and have been laboring on this line for
about three years—protesting against so
much of the "dress parade" and spec
tacular in the school work inaugurated by
the present head of the "Department of
Education" of the State, whose greatest
aim and ambition is to be eternally in the
promotion." For particulars, just watch j
the teachers' meetings, normals, etc., this
summer, and read the cut-and-driedcom
plimentary resolutions that are invariably
p agse( j j n the interest of apolitical aspirant
whose vaulting ambition is never satisfied.
In a statement the Parish Superintendent
shows that the schools of East Baton Rouge
"are greatly in need of funds," and he
proposes to open a campaign for a special
sc hool tax throughout the parish
______________________ r ________
there must be a very pronounced increase
j n t h e matterof receipts or an equally pro
no unced decrease in the number of schools,
the teaching force, or the length of the
school term," says Superintendent Strick
i anc j. Notwithstanding the "great need
0 f f uru ] s " by the common schools of the
state, the Parish Superintendents in ses
! sion at Baton Rouge last December passed
a reso l u tion calling on the Legislature for
ano ther State Normal, which would cost
§30,000 annually, besides the expense for
; new building's. And in addition to this
p P0 p 0se( j extravagance in the hour of need
« common schools of Louisiana, pow
comeg the State Board of Education re
so j v j n g t 0 ea j) on the next General Assem
, to give the State Superintendent still
; ano th e r assistant. He has only two now.
j aj , e the request "is considered
j mos t reasonable." And yet the cry for
j i on g er school terms, better school houses
an( j higher salaries for teaehers is heard
i throughout the State.
Truly, "the times are changed, and we
are changed with them." Many years ago
there actually was printed a clause in each
of the many contracts between the Penn
; sylvania Railroad Company and the negro
Italian and Hungarian laborers employed
in building the lines of the company on the
Eastern peninsula of Maryland providing
that the laborers should not be "forced"
to eat diamond back terrapin more than
three times each week. The rivers, creeks,
marshes and inlets of the Chesapeake ter
ritory fairly swarmed wdth diamond back
terrapin forty years ago, some of them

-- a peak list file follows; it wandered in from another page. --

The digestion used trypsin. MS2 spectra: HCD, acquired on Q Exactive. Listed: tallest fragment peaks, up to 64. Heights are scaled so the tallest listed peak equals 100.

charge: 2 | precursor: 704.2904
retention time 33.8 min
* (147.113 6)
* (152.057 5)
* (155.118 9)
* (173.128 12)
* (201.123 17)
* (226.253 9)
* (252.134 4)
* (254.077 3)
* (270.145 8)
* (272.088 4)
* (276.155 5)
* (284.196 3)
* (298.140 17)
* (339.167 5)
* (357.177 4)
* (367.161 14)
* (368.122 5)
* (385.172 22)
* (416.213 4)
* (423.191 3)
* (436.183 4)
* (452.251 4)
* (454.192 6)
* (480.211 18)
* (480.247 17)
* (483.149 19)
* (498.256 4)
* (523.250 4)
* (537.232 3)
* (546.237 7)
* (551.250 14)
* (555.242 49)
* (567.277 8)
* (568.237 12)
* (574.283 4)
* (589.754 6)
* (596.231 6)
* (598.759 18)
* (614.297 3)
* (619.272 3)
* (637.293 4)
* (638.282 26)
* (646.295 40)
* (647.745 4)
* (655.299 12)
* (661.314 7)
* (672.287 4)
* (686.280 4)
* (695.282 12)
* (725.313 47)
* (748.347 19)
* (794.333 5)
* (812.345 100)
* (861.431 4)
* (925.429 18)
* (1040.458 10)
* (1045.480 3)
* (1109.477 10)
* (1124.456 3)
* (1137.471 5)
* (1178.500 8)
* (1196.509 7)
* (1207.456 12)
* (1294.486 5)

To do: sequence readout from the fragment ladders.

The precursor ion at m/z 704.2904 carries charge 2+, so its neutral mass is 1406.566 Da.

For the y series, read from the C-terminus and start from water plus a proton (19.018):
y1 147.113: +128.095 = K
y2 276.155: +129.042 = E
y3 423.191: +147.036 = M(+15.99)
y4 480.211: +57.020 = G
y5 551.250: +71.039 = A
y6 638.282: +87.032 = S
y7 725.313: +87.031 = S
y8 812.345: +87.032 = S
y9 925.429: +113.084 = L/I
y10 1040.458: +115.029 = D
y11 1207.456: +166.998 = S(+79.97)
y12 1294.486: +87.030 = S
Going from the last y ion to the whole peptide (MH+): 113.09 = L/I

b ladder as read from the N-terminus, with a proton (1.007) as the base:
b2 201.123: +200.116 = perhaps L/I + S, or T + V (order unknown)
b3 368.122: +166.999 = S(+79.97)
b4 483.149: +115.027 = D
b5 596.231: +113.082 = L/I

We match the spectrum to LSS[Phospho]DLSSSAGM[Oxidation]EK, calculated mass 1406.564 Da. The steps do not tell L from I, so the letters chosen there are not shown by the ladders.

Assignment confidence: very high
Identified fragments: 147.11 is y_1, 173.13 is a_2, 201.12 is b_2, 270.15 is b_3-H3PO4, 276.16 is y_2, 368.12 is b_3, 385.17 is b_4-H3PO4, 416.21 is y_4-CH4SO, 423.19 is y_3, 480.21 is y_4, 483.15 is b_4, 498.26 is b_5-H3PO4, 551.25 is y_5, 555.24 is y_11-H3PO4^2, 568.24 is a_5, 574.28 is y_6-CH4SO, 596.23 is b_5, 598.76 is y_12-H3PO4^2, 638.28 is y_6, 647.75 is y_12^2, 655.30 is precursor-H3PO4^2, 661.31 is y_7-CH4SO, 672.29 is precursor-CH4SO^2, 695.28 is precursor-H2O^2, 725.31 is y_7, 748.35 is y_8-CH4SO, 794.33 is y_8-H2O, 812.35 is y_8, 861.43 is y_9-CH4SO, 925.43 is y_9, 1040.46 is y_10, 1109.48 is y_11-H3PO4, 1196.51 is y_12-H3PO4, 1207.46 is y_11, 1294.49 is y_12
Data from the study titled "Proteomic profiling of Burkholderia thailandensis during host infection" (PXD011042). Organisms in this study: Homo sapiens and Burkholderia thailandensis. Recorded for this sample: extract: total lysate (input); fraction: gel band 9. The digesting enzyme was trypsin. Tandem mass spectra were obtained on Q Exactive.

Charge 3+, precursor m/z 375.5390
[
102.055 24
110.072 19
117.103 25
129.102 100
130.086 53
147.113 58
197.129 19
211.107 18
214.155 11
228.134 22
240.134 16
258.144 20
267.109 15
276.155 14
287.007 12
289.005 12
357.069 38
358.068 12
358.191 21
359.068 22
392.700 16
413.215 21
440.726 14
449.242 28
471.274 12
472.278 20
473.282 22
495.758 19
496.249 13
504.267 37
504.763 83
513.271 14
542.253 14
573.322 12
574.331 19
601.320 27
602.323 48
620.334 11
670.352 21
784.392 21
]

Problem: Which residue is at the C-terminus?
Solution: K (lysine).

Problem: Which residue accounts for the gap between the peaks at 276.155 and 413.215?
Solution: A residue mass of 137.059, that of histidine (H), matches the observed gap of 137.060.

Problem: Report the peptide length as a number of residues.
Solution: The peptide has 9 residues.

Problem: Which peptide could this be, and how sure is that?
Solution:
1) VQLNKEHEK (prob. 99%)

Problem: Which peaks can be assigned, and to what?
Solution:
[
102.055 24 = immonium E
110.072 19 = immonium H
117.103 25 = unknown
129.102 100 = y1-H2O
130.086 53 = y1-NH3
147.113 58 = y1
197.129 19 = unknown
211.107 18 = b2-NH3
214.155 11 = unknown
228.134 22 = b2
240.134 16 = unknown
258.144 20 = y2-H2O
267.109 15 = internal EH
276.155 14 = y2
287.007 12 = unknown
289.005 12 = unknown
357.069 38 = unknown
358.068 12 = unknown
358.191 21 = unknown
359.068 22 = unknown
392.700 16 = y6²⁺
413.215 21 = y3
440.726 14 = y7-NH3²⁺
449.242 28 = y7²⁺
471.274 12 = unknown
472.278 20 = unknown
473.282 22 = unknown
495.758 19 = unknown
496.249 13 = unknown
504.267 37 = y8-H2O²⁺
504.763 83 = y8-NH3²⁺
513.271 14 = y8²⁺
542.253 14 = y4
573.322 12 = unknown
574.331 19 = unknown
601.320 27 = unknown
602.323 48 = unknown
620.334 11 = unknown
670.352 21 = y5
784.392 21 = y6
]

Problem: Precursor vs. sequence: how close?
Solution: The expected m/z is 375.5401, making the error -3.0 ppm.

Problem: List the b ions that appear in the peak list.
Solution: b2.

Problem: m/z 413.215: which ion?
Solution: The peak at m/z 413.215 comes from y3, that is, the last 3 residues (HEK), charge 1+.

fully twelve inches across the shell. None
of these is ever seen now. Eight-inch
terrapin are like pound gold nuggets. Ne
groes made a precarious living at this time
selling diamond backs to farmers at fifty
cents the barrel for hog feed. A barrel of
eight-inch terrapin would now easily bring!
§1,500. Just think of it, ye present day
epicures! Diamondbacks "for hog feed"
forty years ago ! Now it is only the mil
lionaire hogs that can afford to eat them.
It may be that the action of the New Or
leans bosses in the last primary will prove
a blessing in disguise to the people of the
State. The bosses have given themselves
away in overdoing the fraud business.
Many country voters, apprehending no
danger as to the adoption of the reform
measures betöre them, and considering
the election practically over, would doubt
less have remained at home at work, and.
he bosses would have scored an easy vie- j
tory in defeating the proposed Constitu-;
tional Amendments. But now the people j
have been sufficiently warned, and all
that they need do next April will be to turn
out to a man and vote for the amendments.
The adoption of the amendments will do a :
great deal toward destroying boss rule in
j New Orleans
New Orleans. If they determine on it,
the country parishes can adopt the amend
ments. Let the voters of Louisiana, with
their honest, free and untrammeled bal
lots, "pluck from the nettle danger the
flower safety," and dethrone the imperial
w ard boss. ___
The New Iberia Enternrise savs tw«
New Iberia Enterprise says there are
too many school holidays "provided by
law." True. And then there is also our:
flunky "Arbor Day," which is a mis
erable innovation of one man, and which
not "provided by law" or common
8ense . Can any good reason be given for
'a ■ ■ .u u-r. , ue given ior,
i ? Pmi " S , Cnot thls state of 'he
: '""e e °nsumed tn going through the farce
ob f rvln S and honoring Arbor Day in
: , Yt"', 5 ' aboundln S m magnificent
S ', yg ° t0 Kansas, Nebraska or
toms? ^ g6nera y ' f ° r 0ur cus '
° mS '---
FROM OVER OUR GREAT STATE.
pnn ft rn OC ,mo n t 7 ... ,
the late Gen. Meyer on the House Naval
Affairs Committee. '
The Poli ce Jury of Caldwell Parish pro
j P oses to build steel bridges across all
streams in that parish.